Exceptional when - categorize the different problems. Versailles Hitler Nazi Party Hyperinflation Stresemann The Golden years Dictatorship Impact of WW1 Propaganda Life in Nazi Germany What is the message of this cartoon? An illustration from an 1919 Austrian postcard. What is the message of this cartoon? A 1924 right-wing German political cartoon showing Philipp Scheidemann, the German Social Democratic politician who proclaimed the Weimar Republic and was its second Chancellor, and Matthias Erzberger, an anti-war politician from the Centre Party, who signed the armistice with the Allies, as stabbing the German Army in the back Watch this video and make notes on Germany's problems after WW1 Skills used today:

Note making
Extracting information
Evaluation
Source work
Categorizing / prioritizing Lesson 2

The Birth of the Weimar Republic Good - pupils will be able to identify key features of the Weimar government

EBI - Pupils are able to use numeracy in History

Exceptional when - Pupils are able to evaluate the effectiveness (Strengths and weaknesses) of The Weimar Government Starter activity
KaiserAutocracyAbdicateDemocracyRepublicConstitution
Weimar Republic
President
Friedrich Ebert
Reichstag
Chancellor
Dictator
Fuhrer KaiserAutocracyAbdicateDemocracyRepublicConstitutionWeimar RepublicPresidentFriedrich EbertReichstagChancellorDictatorFuhrer Starter activity: Heads and Tails Activity 1

Look at the 1914 Germany constitution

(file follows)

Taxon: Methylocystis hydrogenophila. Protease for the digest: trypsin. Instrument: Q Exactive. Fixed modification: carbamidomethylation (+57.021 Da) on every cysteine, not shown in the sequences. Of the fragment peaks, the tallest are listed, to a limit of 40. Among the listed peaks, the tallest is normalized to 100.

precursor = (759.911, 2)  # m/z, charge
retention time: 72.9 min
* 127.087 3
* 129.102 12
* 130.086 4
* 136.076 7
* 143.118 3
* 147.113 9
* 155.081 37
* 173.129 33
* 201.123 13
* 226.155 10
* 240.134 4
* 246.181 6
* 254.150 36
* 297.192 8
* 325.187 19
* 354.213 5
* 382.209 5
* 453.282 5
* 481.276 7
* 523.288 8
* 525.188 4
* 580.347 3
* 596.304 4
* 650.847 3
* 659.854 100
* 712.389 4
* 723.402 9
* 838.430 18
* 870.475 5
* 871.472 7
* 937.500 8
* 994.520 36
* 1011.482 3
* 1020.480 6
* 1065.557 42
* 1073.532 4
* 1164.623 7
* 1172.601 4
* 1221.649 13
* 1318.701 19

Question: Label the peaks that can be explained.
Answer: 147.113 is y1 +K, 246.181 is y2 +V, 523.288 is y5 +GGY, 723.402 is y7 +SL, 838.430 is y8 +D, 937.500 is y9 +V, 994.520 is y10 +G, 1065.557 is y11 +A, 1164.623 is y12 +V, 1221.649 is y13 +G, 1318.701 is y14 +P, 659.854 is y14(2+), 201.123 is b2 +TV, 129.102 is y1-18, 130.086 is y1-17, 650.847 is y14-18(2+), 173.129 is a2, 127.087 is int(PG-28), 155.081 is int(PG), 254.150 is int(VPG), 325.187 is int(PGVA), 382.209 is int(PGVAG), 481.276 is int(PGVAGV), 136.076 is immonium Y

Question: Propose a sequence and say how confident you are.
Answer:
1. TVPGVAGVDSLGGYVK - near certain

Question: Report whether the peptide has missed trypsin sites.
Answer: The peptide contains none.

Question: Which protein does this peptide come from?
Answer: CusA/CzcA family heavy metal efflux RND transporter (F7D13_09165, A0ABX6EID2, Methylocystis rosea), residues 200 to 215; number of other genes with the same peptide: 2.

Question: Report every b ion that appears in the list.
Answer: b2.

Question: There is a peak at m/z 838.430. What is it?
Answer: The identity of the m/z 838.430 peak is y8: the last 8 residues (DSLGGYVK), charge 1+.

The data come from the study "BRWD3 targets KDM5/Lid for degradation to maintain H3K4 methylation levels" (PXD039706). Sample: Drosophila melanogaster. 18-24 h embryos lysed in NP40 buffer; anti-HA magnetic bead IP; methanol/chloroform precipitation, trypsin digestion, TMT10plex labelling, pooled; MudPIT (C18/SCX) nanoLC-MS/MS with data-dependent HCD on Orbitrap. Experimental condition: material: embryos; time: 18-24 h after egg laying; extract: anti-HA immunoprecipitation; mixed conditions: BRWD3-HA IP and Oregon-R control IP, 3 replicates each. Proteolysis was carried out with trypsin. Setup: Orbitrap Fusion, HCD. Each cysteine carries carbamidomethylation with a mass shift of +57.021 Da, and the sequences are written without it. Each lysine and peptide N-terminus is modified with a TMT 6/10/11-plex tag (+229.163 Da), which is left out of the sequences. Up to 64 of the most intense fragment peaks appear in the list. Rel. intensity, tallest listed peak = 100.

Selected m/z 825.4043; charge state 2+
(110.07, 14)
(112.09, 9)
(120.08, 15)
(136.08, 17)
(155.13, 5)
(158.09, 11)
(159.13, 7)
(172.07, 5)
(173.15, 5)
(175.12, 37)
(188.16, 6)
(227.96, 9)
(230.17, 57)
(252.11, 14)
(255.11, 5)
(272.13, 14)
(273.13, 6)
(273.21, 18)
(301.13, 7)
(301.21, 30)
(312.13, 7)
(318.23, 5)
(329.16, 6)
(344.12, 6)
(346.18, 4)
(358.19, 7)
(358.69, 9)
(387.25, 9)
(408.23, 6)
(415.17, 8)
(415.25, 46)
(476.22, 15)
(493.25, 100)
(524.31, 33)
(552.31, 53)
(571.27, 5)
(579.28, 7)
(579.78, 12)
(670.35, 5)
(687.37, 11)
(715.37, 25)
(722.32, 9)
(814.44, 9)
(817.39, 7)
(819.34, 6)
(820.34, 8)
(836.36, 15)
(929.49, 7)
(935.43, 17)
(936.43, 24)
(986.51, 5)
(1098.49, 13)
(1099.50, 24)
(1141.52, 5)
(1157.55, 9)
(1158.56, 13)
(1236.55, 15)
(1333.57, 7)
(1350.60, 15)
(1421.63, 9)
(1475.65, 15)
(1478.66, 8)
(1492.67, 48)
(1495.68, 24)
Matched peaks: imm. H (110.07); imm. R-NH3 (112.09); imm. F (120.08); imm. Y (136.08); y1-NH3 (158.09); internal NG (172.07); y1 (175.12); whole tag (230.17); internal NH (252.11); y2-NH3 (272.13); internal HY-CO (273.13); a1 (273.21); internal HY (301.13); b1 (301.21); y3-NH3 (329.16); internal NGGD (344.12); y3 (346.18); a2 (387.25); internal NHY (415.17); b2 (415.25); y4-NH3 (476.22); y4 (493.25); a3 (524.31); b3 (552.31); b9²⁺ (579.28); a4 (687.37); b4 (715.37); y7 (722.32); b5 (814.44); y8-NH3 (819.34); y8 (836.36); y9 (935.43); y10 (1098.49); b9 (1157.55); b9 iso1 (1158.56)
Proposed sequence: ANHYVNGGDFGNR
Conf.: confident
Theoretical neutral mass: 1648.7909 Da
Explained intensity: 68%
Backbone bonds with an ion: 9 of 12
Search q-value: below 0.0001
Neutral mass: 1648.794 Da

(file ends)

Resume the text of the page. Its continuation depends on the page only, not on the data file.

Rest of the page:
1: Who has power and why?
2: What are the strengths and benefits?
3: What are the problems?

Now do the same for the 1919 Constitution
What's changed? Moving on... Activity 2: What is proportional representation? Activity 3

Using page 252 make DETAILED notes to explain;

1:The problems Ebert faced.
2: Who opposed the new government. Plenary
What were the strengths and weaknesses of the Weimar constitution? Why is a Germany like a vacuum in 1919? 'The Mammoth military superiority of our neighbor's'
F= Peace time strength
R= Reservists Lesson Outcomes:

Good - Pupils will be able to identify the different groups operating in Germany after WW1.

Even better if - Pupils are able to explain the motives of these different groups.

Exceptional when - Pupils are able to evaluate if there really was a German revolution. The Right: The Freikorps The left: The Spartacists Lesson 3 Objective:

Who was opposed to the Weimar Government and why? Activity 1: Think per share Keywords

Communism
Conservative
Social Democrat Clue: What does it do?
What is a vacuum? Activity 2:

Using the information complete your chart.


The Groups that opposed the government
Aims
Methods
Actions Activity 3

Create a propaganda poster
or a speech for either

The Spartacists
The Freikorps
The Social Democrats Plenary Debate:

Was there really a revolution in Germany between 1918-1919? Lesson 4 Objective:

To assess how much of a threat political Weimar was to the stability of the government Lesson 4 outcomes:

Good if pupils consolidate and deepen knowledge about political Anti Weimar Groups.

Even better if - Pupils are able to explain how much of a threat these groups posed

Exceptional when - pupils are able to produce a TV style report to explain the violence. And So... How are we going to do this?

Summary writing
Producing a TV style report Starter activity

Social Democrats
Spartcists
Freikorps Activity 1 - Split Double page in to 4
Using the purple text book

Make notes on the four groups

Who / What and why and successes. Review activity:

Create a short television report to explain about the key events form the previous activity.

Sir will lead but he needs help and creativity from you guys to make this work. Plenary Activity

Who posed the biggest threat to Weimar and why? Lesson Objective:

To assess the impact of the Treaty of Versailles Outcomes: